In the beginning, there was Flow.
By Flow I mean the Flow Hive. Like many others I saw the videos advertising the Flow Hive and was entranced by it’s message. Honey on tap. Amazing! Bees. Amazing! and bees are on the decline so it’d be good if I helped, and I’m a gardener, so pollination and all that. The button had been pressed an I’d ordered a full Flow Hive.
Knowing it was going to be a while before it was delivered, I told a few people and started looking forward to it. In fact I was looking forward so much I’d almost forgotten about it by the time Christmas came around and I was gifted a beginners beekeeping course by my girlfriend. That course was fascinating. Every week I went along and learned that there was more to learn and that I really didn’t know anything. Not just about bees, but about how much they do and how their societies reflect a somewhat idealistic (in some ways), nihilistic (in other ways), and communistic (in many ways) version of our own.
The Surrey Beekeeping Society also gave me an opportunity to purchase my first bee colony. (Before that I had no clue how bees were even acquired and had visions of a package being posted through my letterbox by a terrified postman.) It was only when my bees were ready (around May) and my hive was populated with a nucleus of bees at the club apiary, that I realised how much anti Flow Hive sentiment was to shape my early beekeeping activities. Beginners were interested, and often fascinated. Longtime beekeepers were generally extremely sceptical, very opinionated and very vocal about how their new way would never work. Sometimes so much so that the Flow Hives would not only not work, but they might actually bring about beemageddon itself. The Dark Bee (or Bee Who Shall Not Bee Named) would arrive and destroy all the honey, making breakfast everywhere a bleak and hopeless meal.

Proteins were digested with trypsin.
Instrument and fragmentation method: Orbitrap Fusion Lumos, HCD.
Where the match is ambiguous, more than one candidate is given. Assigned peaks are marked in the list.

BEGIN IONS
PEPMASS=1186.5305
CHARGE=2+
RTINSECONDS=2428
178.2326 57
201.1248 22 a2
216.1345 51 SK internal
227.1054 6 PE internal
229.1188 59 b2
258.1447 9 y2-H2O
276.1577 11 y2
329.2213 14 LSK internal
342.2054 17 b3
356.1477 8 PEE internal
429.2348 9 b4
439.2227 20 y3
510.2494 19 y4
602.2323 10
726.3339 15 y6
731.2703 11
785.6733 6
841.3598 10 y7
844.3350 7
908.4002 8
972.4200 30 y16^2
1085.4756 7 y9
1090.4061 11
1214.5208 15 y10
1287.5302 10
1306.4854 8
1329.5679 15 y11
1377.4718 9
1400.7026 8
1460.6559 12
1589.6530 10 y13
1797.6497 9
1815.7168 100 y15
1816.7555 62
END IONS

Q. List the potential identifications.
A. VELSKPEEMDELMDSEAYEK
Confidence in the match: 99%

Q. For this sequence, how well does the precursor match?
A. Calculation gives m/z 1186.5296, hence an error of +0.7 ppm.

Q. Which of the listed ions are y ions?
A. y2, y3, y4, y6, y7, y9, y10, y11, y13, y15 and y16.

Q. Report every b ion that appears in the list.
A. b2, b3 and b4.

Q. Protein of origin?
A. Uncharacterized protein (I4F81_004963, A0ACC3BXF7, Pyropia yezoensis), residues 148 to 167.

I’m exaggerating, of course, but not by that much. The strong and very vocal opinions that the internet makes so easy to shout about seemed to be getting into the real world, leaving me with only one option… Take my bees home.
So my bees arrived in my back garden and have remained there ever since. It saves me a 45 minute drive to the training apiary, but also means that I have to work a lot of stuff out myself so I read a lot, online and in print, and do my best to understand rather than just taking an answer as gospel.
The old adage of ask ten people and you’ll get ten different answers doesn’t really apply to beekeepers. Often you only have to ask one beekeeper to get ten different answers.